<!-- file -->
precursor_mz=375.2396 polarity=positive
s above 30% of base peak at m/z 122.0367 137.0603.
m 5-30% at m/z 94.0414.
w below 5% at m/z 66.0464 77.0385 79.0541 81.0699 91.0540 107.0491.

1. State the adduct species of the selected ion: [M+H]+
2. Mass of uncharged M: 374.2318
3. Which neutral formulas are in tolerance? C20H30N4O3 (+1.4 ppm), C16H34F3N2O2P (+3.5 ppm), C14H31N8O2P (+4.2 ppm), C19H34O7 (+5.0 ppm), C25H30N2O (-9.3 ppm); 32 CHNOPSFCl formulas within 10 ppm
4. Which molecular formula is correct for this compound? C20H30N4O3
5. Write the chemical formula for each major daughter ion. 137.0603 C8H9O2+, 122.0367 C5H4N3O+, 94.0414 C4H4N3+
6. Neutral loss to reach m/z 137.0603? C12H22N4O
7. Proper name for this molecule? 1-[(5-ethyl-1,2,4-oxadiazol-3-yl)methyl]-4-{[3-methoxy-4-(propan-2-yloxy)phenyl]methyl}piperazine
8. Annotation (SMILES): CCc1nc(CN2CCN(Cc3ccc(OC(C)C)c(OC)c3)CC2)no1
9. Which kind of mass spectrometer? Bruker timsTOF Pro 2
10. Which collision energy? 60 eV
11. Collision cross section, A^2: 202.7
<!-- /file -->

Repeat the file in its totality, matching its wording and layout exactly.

precursor_mz=375.2396 polarity=positive
s above 30% of base peak at m/z 122.0367 137.0603.
m 5-30% at m/z 94.0414.
w below 5% at m/z 66.0464 77.0385 79.0541 81.0699 91.0540 107.0491.

1. State the adduct species of the selected ion: [M+H]+
2. Mass of uncharged M: 374.2318
3. Which neutral formulas are in tolerance? C20H30N4O3 (+1.4 ppm), C16H34F3N2O2P (+3.5 ppm), C14H31N8O2P (+4.2 ppm), C19H34O7 (+5.0 ppm), C25H30N2O (-9.3 ppm); 32 CHNOPSFCl formulas within 10 ppm
4. Which molecular formula is correct for this compound? C20H30N4O3
5. Write the chemical formula for each major daughter ion. 137.0603 C8H9O2+, 122.0367 C5H4N3O+, 94.0414 C4H4N3+
6. Neutral loss to reach m/z 137.0603? C12H22N4O
7. Proper name for this molecule? 1-[(5-ethyl-1,2,4-oxadiazol-3-yl)methyl]-4-{[3-methoxy-4-(propan-2-yloxy)phenyl]methyl}piperazine
8. Annotation (SMILES): CCc1nc(CN2CCN(Cc3ccc(OC(C)C)c(OC)c3)CC2)no1
9. Which kind of mass spectrometer? Bruker timsTOF Pro 2
10. Which collision energy? 60 eV
11. Collision cross section, A^2: 202.7